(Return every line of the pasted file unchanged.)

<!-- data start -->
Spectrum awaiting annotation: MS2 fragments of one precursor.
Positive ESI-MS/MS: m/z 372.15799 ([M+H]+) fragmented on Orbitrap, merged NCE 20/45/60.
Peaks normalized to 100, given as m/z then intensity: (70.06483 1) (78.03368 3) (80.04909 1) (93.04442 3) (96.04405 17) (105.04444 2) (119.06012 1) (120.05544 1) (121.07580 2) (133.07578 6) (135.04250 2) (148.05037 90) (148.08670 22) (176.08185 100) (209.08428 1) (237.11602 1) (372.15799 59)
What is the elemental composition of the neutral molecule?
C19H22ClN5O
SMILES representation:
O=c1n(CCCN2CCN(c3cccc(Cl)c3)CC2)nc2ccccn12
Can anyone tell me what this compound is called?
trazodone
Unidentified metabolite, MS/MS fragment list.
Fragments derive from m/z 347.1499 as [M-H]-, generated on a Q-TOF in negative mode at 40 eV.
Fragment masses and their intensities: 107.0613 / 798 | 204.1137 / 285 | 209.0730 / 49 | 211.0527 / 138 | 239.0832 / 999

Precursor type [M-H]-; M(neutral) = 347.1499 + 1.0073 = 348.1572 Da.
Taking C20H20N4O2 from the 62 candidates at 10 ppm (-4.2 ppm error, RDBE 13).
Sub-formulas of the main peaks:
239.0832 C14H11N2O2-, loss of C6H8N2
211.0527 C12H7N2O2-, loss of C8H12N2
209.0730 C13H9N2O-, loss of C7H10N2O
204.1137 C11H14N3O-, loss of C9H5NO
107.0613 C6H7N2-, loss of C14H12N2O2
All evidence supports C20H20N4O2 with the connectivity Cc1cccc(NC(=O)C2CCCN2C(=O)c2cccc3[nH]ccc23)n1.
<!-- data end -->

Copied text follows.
Spectrum awaiting annotation: MS2 fragments of one precursor.
Positive ESI-MS/MS: m/z 372.15799 ([M+H]+) fragmented on Orbitrap, merged NCE 20/45/60.
Peaks normalized to 100, given as m/z then intensity: (70.06483 1) (78.03368 3) (80.04909 1) (93.04442 3) (96.04405 17) (105.04444 2) (119.06012 1) (120.05544 1) (121.07580 2) (133.07578 6) (135.04250 2) (148.05037 90) (148.08670 22) (176.08185 100) (209.08428 1) (237.11602 1) (372.15799 59)
What is the elemental composition of the neutral molecule?
C19H22ClN5O
SMILES representation:
O=c1n(CCCN2CCN(c3cccc(Cl)c3)CC2)nc2ccccn12
Can anyone tell me what this compound is called?
trazodone
Unidentified metabolite, MS/MS fragment list.
Fragments derive from m/z 347.1499 as [M-H]-, generated on a Q-TOF in negative mode at 40 eV.
Fragment masses and their intensities: 107.0613 / 798 | 204.1137 / 285 | 209.0730 / 49 | 211.0527 / 138 | 239.0832 / 999

Precursor type [M-H]-; M(neutral) = 347.1499 + 1.0073 = 348.1572 Da.
Taking C20H20N4O2 from the 62 candidates at 10 ppm (-4.2 ppm error, RDBE 13).
Sub-formulas of the main peaks:
239.0832 C14H11N2O2-, loss of C6H8N2
211.0527 C12H7N2O2-, loss of C8H12N2
209.0730 C13H9N2O-, loss of C7H10N2O
204.1137 C11H14N3O-, loss of C9H5NO
107.0613 C6H7N2-, loss of C14H12N2O2
All evidence supports C20H20N4O2 with the connectivity Cc1cccc(NC(=O)C2CCCN2C(=O)c2cccc3[nH]ccc23)n1.